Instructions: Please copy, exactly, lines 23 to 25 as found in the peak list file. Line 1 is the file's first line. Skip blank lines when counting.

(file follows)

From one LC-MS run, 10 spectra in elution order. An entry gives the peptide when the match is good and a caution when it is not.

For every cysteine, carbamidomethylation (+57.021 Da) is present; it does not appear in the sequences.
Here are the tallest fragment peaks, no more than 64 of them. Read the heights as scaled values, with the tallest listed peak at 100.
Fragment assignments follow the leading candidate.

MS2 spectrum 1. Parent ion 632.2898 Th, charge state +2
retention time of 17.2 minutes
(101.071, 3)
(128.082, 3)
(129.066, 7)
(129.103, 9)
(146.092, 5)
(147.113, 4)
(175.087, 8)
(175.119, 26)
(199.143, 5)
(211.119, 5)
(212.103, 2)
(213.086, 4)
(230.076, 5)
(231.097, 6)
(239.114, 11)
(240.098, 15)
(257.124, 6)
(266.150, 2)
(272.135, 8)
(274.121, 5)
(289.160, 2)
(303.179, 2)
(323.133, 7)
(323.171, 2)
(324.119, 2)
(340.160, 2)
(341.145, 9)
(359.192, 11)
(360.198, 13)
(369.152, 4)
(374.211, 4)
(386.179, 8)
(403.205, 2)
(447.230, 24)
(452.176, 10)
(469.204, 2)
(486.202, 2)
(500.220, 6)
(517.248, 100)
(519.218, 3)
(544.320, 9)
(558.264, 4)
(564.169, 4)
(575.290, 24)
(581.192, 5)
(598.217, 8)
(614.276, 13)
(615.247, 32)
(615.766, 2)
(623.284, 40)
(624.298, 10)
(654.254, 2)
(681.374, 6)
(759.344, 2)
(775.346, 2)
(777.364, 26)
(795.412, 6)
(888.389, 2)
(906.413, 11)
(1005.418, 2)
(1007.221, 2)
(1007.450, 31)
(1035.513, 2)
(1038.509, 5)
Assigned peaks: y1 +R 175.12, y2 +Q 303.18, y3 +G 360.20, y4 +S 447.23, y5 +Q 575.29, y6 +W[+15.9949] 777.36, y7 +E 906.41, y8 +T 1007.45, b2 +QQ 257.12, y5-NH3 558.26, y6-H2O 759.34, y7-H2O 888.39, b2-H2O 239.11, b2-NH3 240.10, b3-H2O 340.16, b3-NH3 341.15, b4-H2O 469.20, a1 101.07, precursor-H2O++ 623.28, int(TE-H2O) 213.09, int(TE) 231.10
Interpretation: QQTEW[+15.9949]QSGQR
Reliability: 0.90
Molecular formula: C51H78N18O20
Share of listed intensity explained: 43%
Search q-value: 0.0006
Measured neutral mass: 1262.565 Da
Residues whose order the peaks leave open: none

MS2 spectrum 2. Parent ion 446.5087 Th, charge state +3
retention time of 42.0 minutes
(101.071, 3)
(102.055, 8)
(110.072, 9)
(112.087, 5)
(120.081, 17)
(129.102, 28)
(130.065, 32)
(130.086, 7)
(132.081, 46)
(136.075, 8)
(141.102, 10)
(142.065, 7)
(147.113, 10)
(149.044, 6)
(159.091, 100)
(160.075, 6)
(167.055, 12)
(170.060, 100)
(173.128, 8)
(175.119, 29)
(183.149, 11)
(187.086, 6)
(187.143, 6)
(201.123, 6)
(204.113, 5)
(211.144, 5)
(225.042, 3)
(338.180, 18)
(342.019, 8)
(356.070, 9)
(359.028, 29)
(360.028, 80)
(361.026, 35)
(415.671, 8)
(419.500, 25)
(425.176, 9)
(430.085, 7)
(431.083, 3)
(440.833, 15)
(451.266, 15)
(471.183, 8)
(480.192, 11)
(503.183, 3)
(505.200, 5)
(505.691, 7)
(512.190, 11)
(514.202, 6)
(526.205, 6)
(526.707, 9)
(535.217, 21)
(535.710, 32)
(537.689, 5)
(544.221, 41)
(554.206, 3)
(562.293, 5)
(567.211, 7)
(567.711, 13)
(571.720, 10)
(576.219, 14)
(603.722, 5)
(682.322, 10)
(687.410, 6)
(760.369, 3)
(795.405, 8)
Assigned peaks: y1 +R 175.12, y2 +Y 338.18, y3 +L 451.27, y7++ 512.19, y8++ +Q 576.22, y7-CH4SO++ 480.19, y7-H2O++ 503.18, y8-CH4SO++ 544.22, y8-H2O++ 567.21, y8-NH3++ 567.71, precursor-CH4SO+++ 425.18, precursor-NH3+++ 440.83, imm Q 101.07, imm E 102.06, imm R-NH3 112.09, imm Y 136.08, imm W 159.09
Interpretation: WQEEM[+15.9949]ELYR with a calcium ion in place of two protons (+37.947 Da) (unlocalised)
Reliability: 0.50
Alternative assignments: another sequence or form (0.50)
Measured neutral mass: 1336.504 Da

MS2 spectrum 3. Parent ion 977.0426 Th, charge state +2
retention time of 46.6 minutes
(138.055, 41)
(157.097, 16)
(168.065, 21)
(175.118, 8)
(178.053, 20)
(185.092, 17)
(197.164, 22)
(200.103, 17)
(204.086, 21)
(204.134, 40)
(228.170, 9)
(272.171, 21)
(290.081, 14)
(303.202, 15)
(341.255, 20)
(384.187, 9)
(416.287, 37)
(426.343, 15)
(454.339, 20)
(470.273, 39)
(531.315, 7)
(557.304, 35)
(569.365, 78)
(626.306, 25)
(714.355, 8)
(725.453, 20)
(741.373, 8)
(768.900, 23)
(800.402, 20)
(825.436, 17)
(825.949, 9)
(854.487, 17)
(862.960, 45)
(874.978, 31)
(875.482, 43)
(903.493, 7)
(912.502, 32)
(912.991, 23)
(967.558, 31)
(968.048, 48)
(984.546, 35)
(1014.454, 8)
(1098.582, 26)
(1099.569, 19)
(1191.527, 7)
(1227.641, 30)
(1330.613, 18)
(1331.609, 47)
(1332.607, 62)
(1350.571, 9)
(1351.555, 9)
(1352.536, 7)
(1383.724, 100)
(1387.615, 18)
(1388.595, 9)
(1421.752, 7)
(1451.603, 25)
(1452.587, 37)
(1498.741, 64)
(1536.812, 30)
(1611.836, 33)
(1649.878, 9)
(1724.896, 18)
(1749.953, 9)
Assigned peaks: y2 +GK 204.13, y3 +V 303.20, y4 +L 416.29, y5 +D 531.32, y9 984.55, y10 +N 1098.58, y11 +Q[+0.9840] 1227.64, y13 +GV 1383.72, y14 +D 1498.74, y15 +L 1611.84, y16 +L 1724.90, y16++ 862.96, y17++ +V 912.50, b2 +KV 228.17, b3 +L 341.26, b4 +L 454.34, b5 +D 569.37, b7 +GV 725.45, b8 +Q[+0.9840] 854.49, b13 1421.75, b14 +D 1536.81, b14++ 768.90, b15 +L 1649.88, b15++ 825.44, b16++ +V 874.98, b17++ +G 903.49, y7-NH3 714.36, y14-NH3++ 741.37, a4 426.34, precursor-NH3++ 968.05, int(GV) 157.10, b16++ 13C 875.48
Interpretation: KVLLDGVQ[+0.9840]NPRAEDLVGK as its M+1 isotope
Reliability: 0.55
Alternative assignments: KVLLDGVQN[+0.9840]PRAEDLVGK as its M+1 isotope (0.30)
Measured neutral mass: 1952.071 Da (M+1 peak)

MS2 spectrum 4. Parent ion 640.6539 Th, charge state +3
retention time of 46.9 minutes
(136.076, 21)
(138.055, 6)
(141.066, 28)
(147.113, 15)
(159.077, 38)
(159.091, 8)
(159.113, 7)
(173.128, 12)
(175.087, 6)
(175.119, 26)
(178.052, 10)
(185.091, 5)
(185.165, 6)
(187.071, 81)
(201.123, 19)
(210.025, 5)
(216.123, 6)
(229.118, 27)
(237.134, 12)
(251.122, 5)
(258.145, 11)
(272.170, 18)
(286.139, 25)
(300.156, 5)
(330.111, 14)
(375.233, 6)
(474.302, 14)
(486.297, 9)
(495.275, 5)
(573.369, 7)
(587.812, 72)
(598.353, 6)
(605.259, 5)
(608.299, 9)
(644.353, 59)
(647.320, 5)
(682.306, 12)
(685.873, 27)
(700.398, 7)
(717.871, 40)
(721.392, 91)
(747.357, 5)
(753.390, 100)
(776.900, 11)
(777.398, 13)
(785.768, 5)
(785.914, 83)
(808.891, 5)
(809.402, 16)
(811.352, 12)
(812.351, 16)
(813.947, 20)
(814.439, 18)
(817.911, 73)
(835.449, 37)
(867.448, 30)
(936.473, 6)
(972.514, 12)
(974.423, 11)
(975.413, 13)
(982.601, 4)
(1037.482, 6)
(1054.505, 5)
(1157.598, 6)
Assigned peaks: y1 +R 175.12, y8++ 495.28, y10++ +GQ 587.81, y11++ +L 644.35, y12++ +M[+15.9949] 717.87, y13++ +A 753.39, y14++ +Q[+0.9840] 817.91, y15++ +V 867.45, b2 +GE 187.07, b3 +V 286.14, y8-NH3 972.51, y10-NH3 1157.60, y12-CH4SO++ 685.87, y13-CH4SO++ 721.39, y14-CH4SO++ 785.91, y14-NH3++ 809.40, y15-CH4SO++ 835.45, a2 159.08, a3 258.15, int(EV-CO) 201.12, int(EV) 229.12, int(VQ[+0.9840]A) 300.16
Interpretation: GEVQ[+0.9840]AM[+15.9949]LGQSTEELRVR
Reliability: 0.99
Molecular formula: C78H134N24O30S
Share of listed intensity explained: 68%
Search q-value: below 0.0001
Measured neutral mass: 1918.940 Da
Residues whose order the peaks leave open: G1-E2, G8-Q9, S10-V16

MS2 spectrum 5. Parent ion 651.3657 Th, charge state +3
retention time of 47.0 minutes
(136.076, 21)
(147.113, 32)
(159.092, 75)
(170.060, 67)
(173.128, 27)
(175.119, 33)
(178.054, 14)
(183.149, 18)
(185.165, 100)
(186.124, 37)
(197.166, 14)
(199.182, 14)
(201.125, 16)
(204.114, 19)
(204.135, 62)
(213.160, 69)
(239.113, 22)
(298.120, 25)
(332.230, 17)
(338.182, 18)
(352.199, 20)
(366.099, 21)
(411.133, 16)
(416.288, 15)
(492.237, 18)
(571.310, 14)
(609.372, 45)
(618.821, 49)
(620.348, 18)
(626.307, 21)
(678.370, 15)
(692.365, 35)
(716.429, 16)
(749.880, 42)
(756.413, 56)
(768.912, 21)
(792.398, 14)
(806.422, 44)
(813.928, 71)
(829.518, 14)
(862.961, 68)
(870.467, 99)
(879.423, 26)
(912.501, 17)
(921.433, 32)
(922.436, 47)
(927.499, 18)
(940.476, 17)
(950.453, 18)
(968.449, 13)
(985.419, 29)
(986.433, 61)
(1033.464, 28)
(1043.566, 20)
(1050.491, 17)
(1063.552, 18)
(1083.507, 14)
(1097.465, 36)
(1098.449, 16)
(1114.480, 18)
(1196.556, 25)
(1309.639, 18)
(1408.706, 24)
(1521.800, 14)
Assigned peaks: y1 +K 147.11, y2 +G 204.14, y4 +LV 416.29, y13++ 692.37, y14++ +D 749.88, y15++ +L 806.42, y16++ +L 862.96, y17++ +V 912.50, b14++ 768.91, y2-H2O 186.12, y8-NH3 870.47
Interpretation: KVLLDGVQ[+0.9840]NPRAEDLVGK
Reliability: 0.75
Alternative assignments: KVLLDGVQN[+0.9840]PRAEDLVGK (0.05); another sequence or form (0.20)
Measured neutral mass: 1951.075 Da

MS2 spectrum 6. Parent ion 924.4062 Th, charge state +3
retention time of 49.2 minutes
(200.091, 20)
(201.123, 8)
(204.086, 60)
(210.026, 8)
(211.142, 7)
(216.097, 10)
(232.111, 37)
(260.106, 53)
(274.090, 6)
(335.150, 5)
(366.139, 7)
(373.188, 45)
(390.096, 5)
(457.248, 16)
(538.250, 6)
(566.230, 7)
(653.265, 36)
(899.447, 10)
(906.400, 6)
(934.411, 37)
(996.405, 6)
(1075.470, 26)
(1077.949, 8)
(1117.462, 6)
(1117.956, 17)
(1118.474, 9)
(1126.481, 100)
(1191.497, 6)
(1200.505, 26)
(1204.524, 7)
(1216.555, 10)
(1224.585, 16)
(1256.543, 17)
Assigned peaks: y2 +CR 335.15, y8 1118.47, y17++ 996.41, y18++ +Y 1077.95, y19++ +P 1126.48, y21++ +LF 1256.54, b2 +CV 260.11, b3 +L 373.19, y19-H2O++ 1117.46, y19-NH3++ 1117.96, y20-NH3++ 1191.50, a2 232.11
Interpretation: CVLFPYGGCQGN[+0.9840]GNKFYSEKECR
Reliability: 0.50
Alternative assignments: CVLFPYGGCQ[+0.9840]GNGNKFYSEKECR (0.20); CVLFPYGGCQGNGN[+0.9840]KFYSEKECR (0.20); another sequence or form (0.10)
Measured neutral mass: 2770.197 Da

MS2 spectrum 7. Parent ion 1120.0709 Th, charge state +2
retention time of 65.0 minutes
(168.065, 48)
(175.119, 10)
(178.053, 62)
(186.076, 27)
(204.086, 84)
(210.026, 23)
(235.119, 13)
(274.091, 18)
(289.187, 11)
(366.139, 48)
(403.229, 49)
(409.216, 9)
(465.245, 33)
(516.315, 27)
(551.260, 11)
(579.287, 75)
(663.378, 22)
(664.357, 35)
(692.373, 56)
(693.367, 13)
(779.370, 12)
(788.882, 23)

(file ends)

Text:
(257.124, 6)
(266.150, 2)
(272.135, 8)